Back to the Future: The Ultimate Trilogy (4K UHD Review)

  • Reviewed by: Bill Hunt
  • Review Date: Oct 19, 2020
  • Format: Blu-ray Disc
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Back to the Future: The Ultimate Trilogy (4K UHD Review)


Robert Zemeckis

Release Date(s)

1985, 1989, 1990 (October 20, 2020)


Amblin Entertainment/Universal Pictures (Universal Studios Home Entertainment)
  • Film/Program Grade: See Below
  • Video Grade: See Below
  • Audio Grade: See Below
  • Extras Grade: A-

Back to the Future: The Ultimate Trilogy (4K Ultra HD)



Time travel is a subject that Hollywood has depicted many times on the big screen, particularly in recent years. But up until the mid-1980s, the most notable examples included George Pal’s The Time Machine (1960), Franklin Schaffner’s Planet of the Apes (1968), Nicholas Meyer’s Time After Time (1979), Don Taylor’s The Final Countdown (1980), and of course James Cameron’s The Terminator (1984). But few time travel films have had as great an impact on popular culture as Robert Zemeckis’ Back to the Future.

Michael J. Fox—at the very height of his popularity as Alex P. Keaton on TV’s Family Ties—stars as Marty McFly, a young man who lives with his family in Hill Valley, California in 1985. Marty’s dad George (Crispin Glover) is a spineless loser who’s been bullied all his life by his high school nemesis Biff Tannen (Thomas Wilson). Meanwhile, his mother Lorraine (Lea Thompson) is an alcoholic, and his siblings (played by Marc McClure and Wendie Jo Sperber, ex Superman: The Movie and 1941) are failures as well. But Marty’s friend Doc Brown (Christopher Lloyd), the eccentric scientist and inventor, is far more industrious. It seems that Doc has invented a time machine in the form of a souped-up DeLorean sports car. Naturally, events conspire such that Marty is accidentally sent back to the Hill Valley of 1955, where he meets his own parents as teenagers. Marty’s only hope to get back is to find Doc’s younger self in the hope that he might be able to get the time machine working again. But when Marty saves his father from being run over by a car, Doc realizes he’s changed his own future—now his parents will never meet and Marty will never be born. So Marty has to help young George overcome his fears to ask Lorraine to the school dance, and thus set things right again. But Biff Tannen is determined to stand in their way and young Lorraine has developed a crush on Marty instead. Eventually, the timeline is set right, and Doc manages to send Marty back to 1985. But no sooner does he arrive, and reunite with his girlfriend Jennifer, Brown appears again in the DeLorean. He’s just traveled back from the future in 2015 when, he says, Marty and Jennifer’s kids are in big trouble. And so begins an epic adventure that sends Marty and Doc not only to 2015, but back to 1955 again, and even way back to the Hill Valley of 1885 before they’re through.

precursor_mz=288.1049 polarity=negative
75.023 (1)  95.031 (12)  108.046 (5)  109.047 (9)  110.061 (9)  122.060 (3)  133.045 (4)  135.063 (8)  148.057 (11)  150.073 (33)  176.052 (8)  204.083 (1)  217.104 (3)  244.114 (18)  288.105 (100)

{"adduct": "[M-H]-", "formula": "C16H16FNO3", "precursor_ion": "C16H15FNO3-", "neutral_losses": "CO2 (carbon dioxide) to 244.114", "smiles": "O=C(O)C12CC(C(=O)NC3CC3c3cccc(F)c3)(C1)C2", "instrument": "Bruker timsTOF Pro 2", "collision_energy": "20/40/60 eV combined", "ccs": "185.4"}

The original Back to the Future is a genuinely entertaining film that still holds up well today on repeat viewing (especially at the level of quality found on Universal’s new 4K release, which—when projected on a large screen—is like being back in a theater again). The entire cast is terrific and all the gags work well. Unfortunately, Back to the Future II suffers from severe campiness in its entire first half, when Marty and Doc visit 2015 and then return to a 1985 that’s been changed by Biff. The film features a number of over-the-top scenes where the actors play both their younger and older selves (Fox even plays his own son and daughter) in ridiculous make up, surrounded by goofy imagined technology of the future. The film does get quite a bit better in its second half, when Doc and Marty visit 1955 again, but not nearly better enough. Thankfully though, Back to the Future III is a straight-up comic romp in the Old West that doesn’t rely on hammy make-up and other gimmicks. So on the whole, the trilogy ends on a strong, enjoyable note and its complicated time travel plot ties together fairly well. One does also have to give the filmmakers points for predicting the Chicago Cub’s World Series win over a decade and a half earlier. (It was funny in 1989 because nobody believed it was possible.)

Back to the Future: A
Back to the Future Part II: C+
Back to the Future Part III: B+

Back to the Future and Back to the Future II were each shot on 35 mm photochemical film using Panavision and VistaVision cameras (the latter for VFX) with spherical lenses. Back to the Future III was shot using Panavision, Arriflex, and VistaVision cameras (the latter again for VFX) with spherical lenses. All three were finished on film at the 1.85:1 theatrical aspect ratio. For this new Ultra HD release, Universal has scanned the original camera negative, as well as all VFX film out footage, in native 4K to create a new Digital Intermediate, complete with new HDR color grading (both HDR10 and Dolby Vision options are available, along with the more recent HDR10+).